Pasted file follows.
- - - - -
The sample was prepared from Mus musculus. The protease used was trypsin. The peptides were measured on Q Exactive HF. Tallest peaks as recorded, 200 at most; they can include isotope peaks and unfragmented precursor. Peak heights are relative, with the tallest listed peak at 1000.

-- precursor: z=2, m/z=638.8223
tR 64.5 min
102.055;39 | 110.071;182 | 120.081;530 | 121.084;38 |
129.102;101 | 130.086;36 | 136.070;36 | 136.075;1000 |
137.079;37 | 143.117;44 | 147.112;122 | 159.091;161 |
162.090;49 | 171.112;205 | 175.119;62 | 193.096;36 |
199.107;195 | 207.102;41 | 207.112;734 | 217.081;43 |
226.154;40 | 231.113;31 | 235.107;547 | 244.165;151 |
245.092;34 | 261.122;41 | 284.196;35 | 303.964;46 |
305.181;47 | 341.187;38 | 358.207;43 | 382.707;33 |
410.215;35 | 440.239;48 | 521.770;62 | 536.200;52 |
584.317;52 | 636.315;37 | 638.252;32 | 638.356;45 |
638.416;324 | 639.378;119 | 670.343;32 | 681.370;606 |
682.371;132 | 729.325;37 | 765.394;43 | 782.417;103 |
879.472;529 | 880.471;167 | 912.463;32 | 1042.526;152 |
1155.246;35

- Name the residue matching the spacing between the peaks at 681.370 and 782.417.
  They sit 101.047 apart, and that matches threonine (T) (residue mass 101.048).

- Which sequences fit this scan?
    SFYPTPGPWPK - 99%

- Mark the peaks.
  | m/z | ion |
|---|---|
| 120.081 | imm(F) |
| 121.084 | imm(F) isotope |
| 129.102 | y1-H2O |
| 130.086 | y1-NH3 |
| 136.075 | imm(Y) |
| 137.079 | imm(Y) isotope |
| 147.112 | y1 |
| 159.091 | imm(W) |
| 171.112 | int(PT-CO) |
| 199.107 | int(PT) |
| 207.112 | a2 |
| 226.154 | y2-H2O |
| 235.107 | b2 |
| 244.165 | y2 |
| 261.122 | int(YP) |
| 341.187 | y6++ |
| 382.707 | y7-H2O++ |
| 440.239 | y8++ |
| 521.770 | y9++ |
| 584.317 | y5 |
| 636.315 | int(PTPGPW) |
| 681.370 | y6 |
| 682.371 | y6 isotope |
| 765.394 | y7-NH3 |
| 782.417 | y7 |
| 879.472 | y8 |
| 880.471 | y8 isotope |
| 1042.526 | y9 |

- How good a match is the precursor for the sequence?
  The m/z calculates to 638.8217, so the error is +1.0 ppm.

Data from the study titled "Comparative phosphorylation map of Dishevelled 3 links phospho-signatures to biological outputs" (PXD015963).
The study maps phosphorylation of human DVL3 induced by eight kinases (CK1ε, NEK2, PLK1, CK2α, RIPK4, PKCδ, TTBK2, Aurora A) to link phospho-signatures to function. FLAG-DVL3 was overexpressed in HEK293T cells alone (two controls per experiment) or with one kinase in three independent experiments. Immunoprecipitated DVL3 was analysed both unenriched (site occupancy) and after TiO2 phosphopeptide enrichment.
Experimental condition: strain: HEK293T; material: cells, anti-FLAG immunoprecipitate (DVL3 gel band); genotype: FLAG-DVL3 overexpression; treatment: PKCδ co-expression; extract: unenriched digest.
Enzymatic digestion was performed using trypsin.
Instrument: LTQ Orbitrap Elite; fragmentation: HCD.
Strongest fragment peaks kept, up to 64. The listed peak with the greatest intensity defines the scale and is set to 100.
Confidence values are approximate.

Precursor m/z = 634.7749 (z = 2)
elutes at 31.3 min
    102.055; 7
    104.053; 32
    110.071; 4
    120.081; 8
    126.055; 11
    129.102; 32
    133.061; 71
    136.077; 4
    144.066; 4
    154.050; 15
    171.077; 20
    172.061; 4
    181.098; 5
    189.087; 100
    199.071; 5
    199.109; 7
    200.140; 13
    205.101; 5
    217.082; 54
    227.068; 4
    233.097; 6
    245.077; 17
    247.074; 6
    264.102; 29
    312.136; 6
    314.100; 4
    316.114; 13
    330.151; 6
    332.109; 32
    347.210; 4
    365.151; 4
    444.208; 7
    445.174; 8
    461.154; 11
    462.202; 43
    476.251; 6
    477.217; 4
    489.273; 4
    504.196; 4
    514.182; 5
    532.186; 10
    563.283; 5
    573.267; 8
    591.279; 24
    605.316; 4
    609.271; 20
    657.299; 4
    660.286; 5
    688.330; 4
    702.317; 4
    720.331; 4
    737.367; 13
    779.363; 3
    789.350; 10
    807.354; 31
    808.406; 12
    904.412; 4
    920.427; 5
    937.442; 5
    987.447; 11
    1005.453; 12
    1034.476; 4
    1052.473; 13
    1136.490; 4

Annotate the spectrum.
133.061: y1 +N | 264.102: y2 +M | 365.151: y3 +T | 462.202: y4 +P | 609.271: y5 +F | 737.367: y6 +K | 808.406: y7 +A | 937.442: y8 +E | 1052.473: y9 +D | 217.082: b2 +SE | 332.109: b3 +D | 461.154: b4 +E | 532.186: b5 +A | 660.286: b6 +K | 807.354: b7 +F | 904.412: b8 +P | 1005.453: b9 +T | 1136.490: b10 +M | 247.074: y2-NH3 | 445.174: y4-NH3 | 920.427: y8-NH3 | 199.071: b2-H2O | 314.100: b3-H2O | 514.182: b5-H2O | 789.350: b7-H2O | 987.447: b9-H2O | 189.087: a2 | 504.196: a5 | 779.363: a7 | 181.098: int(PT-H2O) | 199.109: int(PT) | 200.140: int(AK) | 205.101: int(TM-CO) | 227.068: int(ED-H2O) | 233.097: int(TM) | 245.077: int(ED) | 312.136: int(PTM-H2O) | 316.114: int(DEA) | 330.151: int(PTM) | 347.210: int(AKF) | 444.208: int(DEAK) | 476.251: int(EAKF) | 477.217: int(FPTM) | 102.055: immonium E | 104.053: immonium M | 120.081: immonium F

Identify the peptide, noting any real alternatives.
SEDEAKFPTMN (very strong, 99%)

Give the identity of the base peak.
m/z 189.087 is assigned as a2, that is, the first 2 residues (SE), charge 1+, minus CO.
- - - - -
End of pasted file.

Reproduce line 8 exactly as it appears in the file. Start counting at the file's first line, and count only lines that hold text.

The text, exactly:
199.107;195 | 207.102;41 | 207.112;734 | 217.081;43 |